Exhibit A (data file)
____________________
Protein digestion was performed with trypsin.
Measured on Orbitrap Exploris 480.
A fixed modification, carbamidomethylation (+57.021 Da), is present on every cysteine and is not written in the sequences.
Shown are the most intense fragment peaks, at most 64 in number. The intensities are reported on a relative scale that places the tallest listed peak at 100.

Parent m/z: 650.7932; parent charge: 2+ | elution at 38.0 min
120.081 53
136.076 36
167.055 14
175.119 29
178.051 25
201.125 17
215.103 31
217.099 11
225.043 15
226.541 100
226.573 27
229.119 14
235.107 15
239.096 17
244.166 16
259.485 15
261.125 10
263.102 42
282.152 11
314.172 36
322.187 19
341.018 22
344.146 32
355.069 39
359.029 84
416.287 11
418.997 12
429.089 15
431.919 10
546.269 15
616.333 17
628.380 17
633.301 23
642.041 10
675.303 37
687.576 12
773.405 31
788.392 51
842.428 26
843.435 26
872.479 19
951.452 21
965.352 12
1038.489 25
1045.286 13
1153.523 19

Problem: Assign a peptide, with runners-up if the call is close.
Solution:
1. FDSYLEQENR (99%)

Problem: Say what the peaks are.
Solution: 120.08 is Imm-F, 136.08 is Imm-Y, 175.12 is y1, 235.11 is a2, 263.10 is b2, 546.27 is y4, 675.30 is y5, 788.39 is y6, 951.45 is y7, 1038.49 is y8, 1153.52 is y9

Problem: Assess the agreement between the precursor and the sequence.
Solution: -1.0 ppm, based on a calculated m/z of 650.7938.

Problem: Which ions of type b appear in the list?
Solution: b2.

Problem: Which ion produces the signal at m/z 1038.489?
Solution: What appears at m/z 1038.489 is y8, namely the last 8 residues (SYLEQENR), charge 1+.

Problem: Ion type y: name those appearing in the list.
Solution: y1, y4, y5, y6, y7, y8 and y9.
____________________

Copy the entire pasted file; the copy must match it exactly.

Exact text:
Protein digestion was performed with trypsin.
Measured on Orbitrap Exploris 480.
A fixed modification, carbamidomethylation (+57.021 Da), is present on every cysteine and is not written in the sequences.
Shown are the most intense fragment peaks, at most 64 in number. The intensities are reported on a relative scale that places the tallest listed peak at 100.

Parent m/z: 650.7932; parent charge: 2+ | elution at 38.0 min
120.081 53
136.076 36
167.055 14
175.119 29
178.051 25
201.125 17
215.103 31
217.099 11
225.043 15
226.541 100
226.573 27
229.119 14
235.107 15
239.096 17
244.166 16
259.485 15
261.125 10
263.102 42
282.152 11
314.172 36
322.187 19
341.018 22
344.146 32
355.069 39
359.029 84
416.287 11
418.997 12
429.089 15
431.919 10
546.269 15
616.333 17
628.380 17
633.301 23
642.041 10
675.303 37
687.576 12
773.405 31
788.392 51
842.428 26
843.435 26
872.479 19
951.452 21
965.352 12
1038.489 25
1045.286 13
1153.523 19

Problem: Assign a peptide, with runners-up if the call is close.
Solution:
1. FDSYLEQENR (99%)

Problem: Say what the peaks are.
Solution: 120.08 is Imm-F, 136.08 is Imm-Y, 175.12 is y1, 235.11 is a2, 263.10 is b2, 546.27 is y4, 675.30 is y5, 788.39 is y6, 951.45 is y7, 1038.49 is y8, 1153.52 is y9

Problem: Assess the agreement between the precursor and the sequence.
Solution: -1.0 ppm, based on a calculated m/z of 650.7938.

Problem: Which ions of type b appear in the list?
Solution: b2.

Problem: Which ion produces the signal at m/z 1038.489?
Solution: What appears at m/z 1038.489 is y8, namely the last 8 residues (SYLEQENR), charge 1+.

Problem: Ion type y: name those appearing in the list.
Solution: y1, y4, y5, y6, y7, y8 and y9.